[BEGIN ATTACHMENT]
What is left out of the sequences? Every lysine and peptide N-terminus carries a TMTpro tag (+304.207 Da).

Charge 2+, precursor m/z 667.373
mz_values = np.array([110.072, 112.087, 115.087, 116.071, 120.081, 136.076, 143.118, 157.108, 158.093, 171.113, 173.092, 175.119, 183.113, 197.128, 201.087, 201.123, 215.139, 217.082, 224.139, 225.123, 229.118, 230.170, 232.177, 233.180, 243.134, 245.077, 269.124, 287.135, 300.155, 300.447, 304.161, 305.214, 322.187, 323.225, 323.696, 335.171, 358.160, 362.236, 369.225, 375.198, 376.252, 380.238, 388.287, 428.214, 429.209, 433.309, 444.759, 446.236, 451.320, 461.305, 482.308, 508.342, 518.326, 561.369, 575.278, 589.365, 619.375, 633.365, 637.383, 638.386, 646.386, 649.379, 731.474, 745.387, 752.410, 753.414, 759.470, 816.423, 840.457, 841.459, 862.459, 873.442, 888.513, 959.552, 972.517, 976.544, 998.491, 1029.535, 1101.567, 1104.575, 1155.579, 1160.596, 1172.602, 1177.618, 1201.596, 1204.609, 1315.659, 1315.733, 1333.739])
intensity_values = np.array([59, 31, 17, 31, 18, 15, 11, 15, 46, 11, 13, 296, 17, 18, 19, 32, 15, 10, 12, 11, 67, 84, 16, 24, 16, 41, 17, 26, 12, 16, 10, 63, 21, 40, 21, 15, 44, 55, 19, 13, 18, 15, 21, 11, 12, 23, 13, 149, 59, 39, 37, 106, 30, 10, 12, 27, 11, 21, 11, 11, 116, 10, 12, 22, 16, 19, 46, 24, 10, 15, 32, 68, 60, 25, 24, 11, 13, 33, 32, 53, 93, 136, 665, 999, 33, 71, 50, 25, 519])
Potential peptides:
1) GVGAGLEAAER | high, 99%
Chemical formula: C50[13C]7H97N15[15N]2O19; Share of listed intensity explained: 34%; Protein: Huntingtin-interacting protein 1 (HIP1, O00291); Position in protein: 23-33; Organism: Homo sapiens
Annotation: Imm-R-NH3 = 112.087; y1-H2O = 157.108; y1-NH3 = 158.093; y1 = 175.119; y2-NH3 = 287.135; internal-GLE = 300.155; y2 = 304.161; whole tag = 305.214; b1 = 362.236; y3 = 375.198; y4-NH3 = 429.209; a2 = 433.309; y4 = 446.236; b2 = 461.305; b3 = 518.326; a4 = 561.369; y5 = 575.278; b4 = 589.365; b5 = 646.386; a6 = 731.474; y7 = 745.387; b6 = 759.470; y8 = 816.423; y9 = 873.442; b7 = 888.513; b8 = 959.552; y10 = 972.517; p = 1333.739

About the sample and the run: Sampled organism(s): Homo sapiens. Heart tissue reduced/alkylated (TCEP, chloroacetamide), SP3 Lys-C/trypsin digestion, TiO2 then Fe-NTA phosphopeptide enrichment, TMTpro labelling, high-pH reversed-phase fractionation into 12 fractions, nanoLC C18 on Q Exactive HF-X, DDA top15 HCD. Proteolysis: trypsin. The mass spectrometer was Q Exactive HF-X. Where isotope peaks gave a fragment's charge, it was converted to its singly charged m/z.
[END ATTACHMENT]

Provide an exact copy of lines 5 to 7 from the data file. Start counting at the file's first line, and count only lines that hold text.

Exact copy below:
Potential peptides:
1) GVGAGLEAAER | high, 99%
Chemical formula: C50[13C]7H97N15[15N]2O19; Share of listed intensity explained: 34%; Protein: Huntingtin-interacting protein 1 (HIP1, O00291); Position in protein: 23-33; Organism: Homo sapiens